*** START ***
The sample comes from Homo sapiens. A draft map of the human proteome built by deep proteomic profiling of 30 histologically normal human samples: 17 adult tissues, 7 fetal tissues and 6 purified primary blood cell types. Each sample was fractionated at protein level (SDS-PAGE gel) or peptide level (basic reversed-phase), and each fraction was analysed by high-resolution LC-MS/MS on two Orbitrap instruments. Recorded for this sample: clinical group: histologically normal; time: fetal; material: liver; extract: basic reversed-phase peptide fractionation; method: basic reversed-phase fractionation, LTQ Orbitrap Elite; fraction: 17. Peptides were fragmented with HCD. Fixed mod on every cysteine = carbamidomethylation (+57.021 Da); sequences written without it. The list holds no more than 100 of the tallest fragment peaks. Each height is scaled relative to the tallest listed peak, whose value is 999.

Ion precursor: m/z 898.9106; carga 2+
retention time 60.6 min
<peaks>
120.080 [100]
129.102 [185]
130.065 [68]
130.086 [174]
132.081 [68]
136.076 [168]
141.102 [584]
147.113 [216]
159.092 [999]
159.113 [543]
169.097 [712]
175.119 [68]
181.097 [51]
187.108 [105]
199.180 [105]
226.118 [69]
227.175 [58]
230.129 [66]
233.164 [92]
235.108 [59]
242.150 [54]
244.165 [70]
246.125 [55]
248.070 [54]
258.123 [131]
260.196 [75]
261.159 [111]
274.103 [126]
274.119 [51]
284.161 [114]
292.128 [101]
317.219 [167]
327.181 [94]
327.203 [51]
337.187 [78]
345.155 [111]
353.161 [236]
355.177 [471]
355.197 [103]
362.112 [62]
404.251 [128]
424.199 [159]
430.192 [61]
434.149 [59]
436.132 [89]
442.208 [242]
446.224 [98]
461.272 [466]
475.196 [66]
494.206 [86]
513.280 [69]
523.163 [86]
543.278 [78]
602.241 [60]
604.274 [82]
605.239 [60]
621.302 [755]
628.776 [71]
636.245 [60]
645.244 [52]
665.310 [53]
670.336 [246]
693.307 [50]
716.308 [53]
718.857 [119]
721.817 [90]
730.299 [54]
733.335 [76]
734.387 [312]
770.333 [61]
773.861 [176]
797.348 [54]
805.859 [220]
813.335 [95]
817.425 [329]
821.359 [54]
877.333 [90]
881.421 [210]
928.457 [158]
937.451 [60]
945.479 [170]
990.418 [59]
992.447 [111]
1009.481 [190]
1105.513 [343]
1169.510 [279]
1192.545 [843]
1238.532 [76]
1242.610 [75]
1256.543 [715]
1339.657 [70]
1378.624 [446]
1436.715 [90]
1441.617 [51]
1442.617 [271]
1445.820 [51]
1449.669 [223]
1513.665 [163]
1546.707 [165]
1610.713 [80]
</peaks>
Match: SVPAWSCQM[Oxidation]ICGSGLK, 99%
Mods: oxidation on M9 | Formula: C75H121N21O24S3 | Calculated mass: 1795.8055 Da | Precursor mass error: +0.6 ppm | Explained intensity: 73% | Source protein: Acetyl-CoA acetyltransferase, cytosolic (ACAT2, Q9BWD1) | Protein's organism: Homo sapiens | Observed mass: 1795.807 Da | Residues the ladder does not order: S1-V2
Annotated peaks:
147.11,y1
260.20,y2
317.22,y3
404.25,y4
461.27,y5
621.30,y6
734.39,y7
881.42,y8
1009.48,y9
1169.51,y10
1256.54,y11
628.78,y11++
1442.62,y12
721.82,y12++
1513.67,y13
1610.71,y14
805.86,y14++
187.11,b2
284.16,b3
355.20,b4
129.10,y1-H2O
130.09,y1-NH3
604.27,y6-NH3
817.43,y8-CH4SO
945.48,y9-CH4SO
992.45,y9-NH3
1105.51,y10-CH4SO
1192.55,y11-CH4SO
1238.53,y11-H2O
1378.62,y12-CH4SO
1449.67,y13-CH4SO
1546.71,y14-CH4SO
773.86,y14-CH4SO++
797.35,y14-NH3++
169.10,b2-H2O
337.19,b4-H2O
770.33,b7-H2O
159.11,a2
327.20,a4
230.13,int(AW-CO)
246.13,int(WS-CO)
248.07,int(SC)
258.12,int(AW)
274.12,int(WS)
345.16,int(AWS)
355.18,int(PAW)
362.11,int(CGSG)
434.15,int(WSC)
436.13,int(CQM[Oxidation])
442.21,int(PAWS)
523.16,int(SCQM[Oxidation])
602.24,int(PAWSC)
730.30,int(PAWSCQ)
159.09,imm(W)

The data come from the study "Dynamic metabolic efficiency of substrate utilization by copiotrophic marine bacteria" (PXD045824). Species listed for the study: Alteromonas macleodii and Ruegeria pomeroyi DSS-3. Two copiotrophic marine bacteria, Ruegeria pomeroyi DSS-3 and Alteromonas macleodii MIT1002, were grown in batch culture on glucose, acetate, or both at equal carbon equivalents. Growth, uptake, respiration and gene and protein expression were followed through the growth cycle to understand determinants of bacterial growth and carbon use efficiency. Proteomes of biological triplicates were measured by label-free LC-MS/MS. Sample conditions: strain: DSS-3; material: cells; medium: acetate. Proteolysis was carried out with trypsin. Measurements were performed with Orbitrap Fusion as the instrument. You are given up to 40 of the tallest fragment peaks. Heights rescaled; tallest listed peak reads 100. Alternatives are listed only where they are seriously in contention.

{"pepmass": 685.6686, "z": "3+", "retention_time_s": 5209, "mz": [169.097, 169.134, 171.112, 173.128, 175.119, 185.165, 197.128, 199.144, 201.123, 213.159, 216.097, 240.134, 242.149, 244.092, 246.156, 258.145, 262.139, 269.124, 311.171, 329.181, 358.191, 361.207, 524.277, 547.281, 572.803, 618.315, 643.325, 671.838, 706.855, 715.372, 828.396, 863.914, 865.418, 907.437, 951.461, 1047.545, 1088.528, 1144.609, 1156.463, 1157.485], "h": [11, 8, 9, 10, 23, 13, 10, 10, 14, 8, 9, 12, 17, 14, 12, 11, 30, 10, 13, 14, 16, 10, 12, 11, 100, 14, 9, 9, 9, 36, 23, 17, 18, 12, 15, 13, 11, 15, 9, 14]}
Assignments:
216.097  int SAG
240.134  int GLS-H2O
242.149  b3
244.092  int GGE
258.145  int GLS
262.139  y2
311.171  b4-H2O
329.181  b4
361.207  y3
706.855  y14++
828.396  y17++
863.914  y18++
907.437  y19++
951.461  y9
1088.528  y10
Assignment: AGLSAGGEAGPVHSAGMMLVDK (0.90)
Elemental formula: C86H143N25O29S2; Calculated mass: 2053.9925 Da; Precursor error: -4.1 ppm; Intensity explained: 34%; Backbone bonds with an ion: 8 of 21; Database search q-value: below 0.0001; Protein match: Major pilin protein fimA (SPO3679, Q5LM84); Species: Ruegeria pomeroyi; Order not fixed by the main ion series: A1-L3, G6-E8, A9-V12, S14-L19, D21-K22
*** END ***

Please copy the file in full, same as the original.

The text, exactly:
The sample comes from Homo sapiens. A draft map of the human proteome built by deep proteomic profiling of 30 histologically normal human samples: 17 adult tissues, 7 fetal tissues and 6 purified primary blood cell types. Each sample was fractionated at protein level (SDS-PAGE gel) or peptide level (basic reversed-phase), and each fraction was analysed by high-resolution LC-MS/MS on two Orbitrap instruments. Recorded for this sample: clinical group: histologically normal; time: fetal; material: liver; extract: basic reversed-phase peptide fractionation; method: basic reversed-phase fractionation, LTQ Orbitrap Elite; fraction: 17. Peptides were fragmented with HCD. Fixed mod on every cysteine = carbamidomethylation (+57.021 Da); sequences written without it. The list holds no more than 100 of the tallest fragment peaks. Each height is scaled relative to the tallest listed peak, whose value is 999.

Ion precursor: m/z 898.9106; carga 2+
retention time 60.6 min
<peaks>
120.080 [100]
129.102 [185]
130.065 [68]
130.086 [174]
132.081 [68]
136.076 [168]
141.102 [584]
147.113 [216]
159.092 [999]
159.113 [543]
169.097 [712]
175.119 [68]
181.097 [51]
187.108 [105]
199.180 [105]
226.118 [69]
227.175 [58]
230.129 [66]
233.164 [92]
235.108 [59]
242.150 [54]
244.165 [70]
246.125 [55]
248.070 [54]
258.123 [131]
260.196 [75]
261.159 [111]
274.103 [126]
274.119 [51]
284.161 [114]
292.128 [101]
317.219 [167]
327.181 [94]
327.203 [51]
337.187 [78]
345.155 [111]
353.161 [236]
355.177 [471]
355.197 [103]
362.112 [62]
404.251 [128]
424.199 [159]
430.192 [61]
434.149 [59]
436.132 [89]
442.208 [242]
446.224 [98]
461.272 [466]
475.196 [66]
494.206 [86]
513.280 [69]
523.163 [86]
543.278 [78]
602.241 [60]
604.274 [82]
605.239 [60]
621.302 [755]
628.776 [71]
636.245 [60]
645.244 [52]
665.310 [53]
670.336 [246]
693.307 [50]
716.308 [53]
718.857 [119]
721.817 [90]
730.299 [54]
733.335 [76]
734.387 [312]
770.333 [61]
773.861 [176]
797.348 [54]
805.859 [220]
813.335 [95]
817.425 [329]
821.359 [54]
877.333 [90]
881.421 [210]
928.457 [158]
937.451 [60]
945.479 [170]
990.418 [59]
992.447 [111]
1009.481 [190]
1105.513 [343]
1169.510 [279]
1192.545 [843]
1238.532 [76]
1242.610 [75]
1256.543 [715]
1339.657 [70]
1378.624 [446]
1436.715 [90]
1441.617 [51]
1442.617 [271]
1445.820 [51]
1449.669 [223]
1513.665 [163]
1546.707 [165]
1610.713 [80]
</peaks>
Match: SVPAWSCQM[Oxidation]ICGSGLK, 99%
Mods: oxidation on M9 | Formula: C75H121N21O24S3 | Calculated mass: 1795.8055 Da | Precursor mass error: +0.6 ppm | Explained intensity: 73% | Source protein: Acetyl-CoA acetyltransferase, cytosolic (ACAT2, Q9BWD1) | Protein's organism: Homo sapiens | Observed mass: 1795.807 Da | Residues the ladder does not order: S1-V2
Annotated peaks:
147.11,y1
260.20,y2
317.22,y3
404.25,y4
461.27,y5
621.30,y6
734.39,y7
881.42,y8
1009.48,y9
1169.51,y10
1256.54,y11
628.78,y11++
1442.62,y12
721.82,y12++
1513.67,y13
1610.71,y14
805.86,y14++
187.11,b2
284.16,b3
355.20,b4
129.10,y1-H2O
130.09,y1-NH3
604.27,y6-NH3
817.43,y8-CH4SO
945.48,y9-CH4SO
992.45,y9-NH3
1105.51,y10-CH4SO
1192.55,y11-CH4SO
1238.53,y11-H2O
1378.62,y12-CH4SO
1449.67,y13-CH4SO
1546.71,y14-CH4SO
773.86,y14-CH4SO++
797.35,y14-NH3++
169.10,b2-H2O
337.19,b4-H2O
770.33,b7-H2O
159.11,a2
327.20,a4
230.13,int(AW-CO)
246.13,int(WS-CO)
248.07,int(SC)
258.12,int(AW)
274.12,int(WS)
345.16,int(AWS)
355.18,int(PAW)
362.11,int(CGSG)
434.15,int(WSC)
436.13,int(CQM[Oxidation])
442.21,int(PAWS)
523.16,int(SCQM[Oxidation])
602.24,int(PAWSC)
730.30,int(PAWSCQ)
159.09,imm(W)

The data come from the study "Dynamic metabolic efficiency of substrate utilization by copiotrophic marine bacteria" (PXD045824). Species listed for the study: Alteromonas macleodii and Ruegeria pomeroyi DSS-3. Two copiotrophic marine bacteria, Ruegeria pomeroyi DSS-3 and Alteromonas macleodii MIT1002, were grown in batch culture on glucose, acetate, or both at equal carbon equivalents. Growth, uptake, respiration and gene and protein expression were followed through the growth cycle to understand determinants of bacterial growth and carbon use efficiency. Proteomes of biological triplicates were measured by label-free LC-MS/MS. Sample conditions: strain: DSS-3; material: cells; medium: acetate. Proteolysis was carried out with trypsin. Measurements were performed with Orbitrap Fusion as the instrument. You are given up to 40 of the tallest fragment peaks. Heights rescaled; tallest listed peak reads 100. Alternatives are listed only where they are seriously in contention.

{"pepmass": 685.6686, "z": "3+", "retention_time_s": 5209, "mz": [169.097, 169.134, 171.112, 173.128, 175.119, 185.165, 197.128, 199.144, 201.123, 213.159, 216.097, 240.134, 242.149, 244.092, 246.156, 258.145, 262.139, 269.124, 311.171, 329.181, 358.191, 361.207, 524.277, 547.281, 572.803, 618.315, 643.325, 671.838, 706.855, 715.372, 828.396, 863.914, 865.418, 907.437, 951.461, 1047.545, 1088.528, 1144.609, 1156.463, 1157.485], "h": [11, 8, 9, 10, 23, 13, 10, 10, 14, 8, 9, 12, 17, 14, 12, 11, 30, 10, 13, 14, 16, 10, 12, 11, 100, 14, 9, 9, 9, 36, 23, 17, 18, 12, 15, 13, 11, 15, 9, 14]}
Assignments:
216.097  int SAG
240.134  int GLS-H2O
242.149  b3
244.092  int GGE
258.145  int GLS
262.139  y2
311.171  b4-H2O
329.181  b4
361.207  y3
706.855  y14++
828.396  y17++
863.914  y18++
907.437  y19++
951.461  y9
1088.528  y10
Assignment: AGLSAGGEAGPVHSAGMMLVDK (0.90)
Elemental formula: C86H143N25O29S2; Calculated mass: 2053.9925 Da; Precursor error: -4.1 ppm; Intensity explained: 34%; Backbone bonds with an ion: 8 of 21; Database search q-value: below 0.0001; Protein match: Major pilin protein fimA (SPO3679, Q5LM84); Species: Ruegeria pomeroyi; Order not fixed by the main ion series: A1-L3, G6-E8, A9-V12, S14-L19, D21-K22